Nevertheless, the Turkish courts attached decisive importance to the applicant's "consent" when they concluded that the first part of article 414 of the Turkish Criminal Code was applicable; The Turkish courts interpreted this provision as criminalizing any sexual relationship, even consensual, with a person under the age of 15, without specifying, however, why in the applicant's case neither the alleged threats and violence nor the payments made were considered criteria meeting the provisions of part two of article 414 of the Turkish Criminal Code, which were interpreted by the Turkish authorities as situations meaning "insufficient consent" on the part of the victim. These norms provided for longer terms of imprisonment, referring to "the use of force, violence or threats" or to "deception that deprives the victim of the opportunity to defend himself"; the latter criterion did not limit in any way the physical, psychological or material nature of the methods of deception in question.
The contradictory interpretation of the Turkish courts was even excessive in relation to one of the defendants, who threatened the applicant to inform her family about her activities in order to obtain sexual contact from her several times. Referring to the decision of the Turkish Court of Cassation that the corpus delicti in the form of a threat cannot be established if the threat comes from the actions of the person concerned, the jury decided that the actions of the defendant in question in the applicant's case could not be considered a threat, thus excluding the application of part two of article 414 of the Turkish Criminal Code to the case. In the opinion of the European Court, in the relevant context, such an interpretation could be considered logical, for example, if the offender was threatened with disclosure of his actions, and the threatened person counted on financial gain. However, it was absolutely unacceptable to draw an analogy in this regard with threats against the victim in the context of sexual exploitation and sexual violence against a child.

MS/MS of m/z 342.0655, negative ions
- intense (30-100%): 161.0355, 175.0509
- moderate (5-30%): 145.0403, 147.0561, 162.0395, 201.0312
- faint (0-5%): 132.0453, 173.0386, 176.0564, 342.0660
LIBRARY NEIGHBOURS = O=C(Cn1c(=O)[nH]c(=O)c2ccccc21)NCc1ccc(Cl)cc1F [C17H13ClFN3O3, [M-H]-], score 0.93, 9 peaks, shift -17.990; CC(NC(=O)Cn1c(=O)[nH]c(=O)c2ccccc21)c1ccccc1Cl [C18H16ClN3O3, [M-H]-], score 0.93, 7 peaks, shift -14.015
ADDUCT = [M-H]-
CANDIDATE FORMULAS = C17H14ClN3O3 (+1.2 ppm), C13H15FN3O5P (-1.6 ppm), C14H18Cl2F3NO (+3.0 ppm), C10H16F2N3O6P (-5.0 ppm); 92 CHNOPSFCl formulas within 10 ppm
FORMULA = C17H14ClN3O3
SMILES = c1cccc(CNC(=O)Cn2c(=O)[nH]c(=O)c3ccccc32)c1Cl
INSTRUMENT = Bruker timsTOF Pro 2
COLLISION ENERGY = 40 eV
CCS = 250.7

The Turkish courts made considerable efforts to exclude the application of the second part of article 414 of the Turkish Criminal Code, which provided for long terms of imprisonment, and at none of the stages of the case did they show any attention to the vulnerable situation of the applicant, who at the time under consideration had not yet reached the age of 15. This restrictive interpretation, which did not take into account the applicant's age, absolutely did not correspond to an objective assessment of the special circumstances of the case and the protection of the interests of the child, the victim of a crime of sexual exploitation and sexual violence.
(h) The effectiveness of the investigation. The criminal proceedings lasted 11 years, and were reviewed four times by the courts of two instances. Although the case was complicated due to both the difficulties in establishing the facts and the number of defendants, it seems that such a long period of consideration of the case cannot be blamed on the applicant or her representatives. Numerous unexplained medical examinations significantly delayed the proceedings in the case. There was an unexplained period of inactivity that lasted almost five years. Two periods, one year each, when the case was pending before the Turkish Court of Cassation, also had no explanation. In addition, the statute of limitations for criminal prosecution has expired with regard to the charges of deprivation of liberty and coercion to engage in prostitution. Thus, the actions of the Turkish judicial authorities absolutely did not meet the requirements of urgency and speed required in this case, in respect of which special attention and priority treatment should have been shown in order to protect the interests of the child.
(i) Conclusion. The lack of assistance to the applicant, the inability to provide vis-a-vis protection to the defendants, baseless reconstructions of scenes of sexual violence, repeated medical examinations, the inability to provide a calm and safe environment at the hearing, the assessment of the victim's consent, the excessive duration of the proceedings and, finally, the cancellation of charges on two counts due to the expiration of the statutory statute of limitations of criminal prosecution - all this was a serious case of secondary victimization of the applicant.
The actions of the Turkish authorities did not comply with the obligation to protect a child who was a victim of sexual exploitation and violence. The first and foremost duty of the jury judges was to ensure that the applicant's right to personal integrity would be adequately protected during the trial. The intimate nature of the essence of the case, as well as the applicant's age, were particularly sensitive issues that inevitably required a correspondingly cautious approach on the part of the Turkish authorities when conducting criminal proceedings in the case.
As for the improvements made in the Turkish judicial system after 2005, with the exception of the assistance of a psychologist, when the applicant was taken to testify at the commission, these changes were not applied in the applicant's case.
In the light of the above, the applicant's proceedings failed to ensure the effective application of criminal law to the violation of the values protected by articles 3 and 8 of the Convention.
The requirements of articles 3 and 8 of the Convention were violated in the case (adopted unanimously).
In accordance with the application of Article 41 of the Convention, the European Court awarded the applicant 25,000 euros in compensation for moral damage, the claim for compensation for material damage was rejected.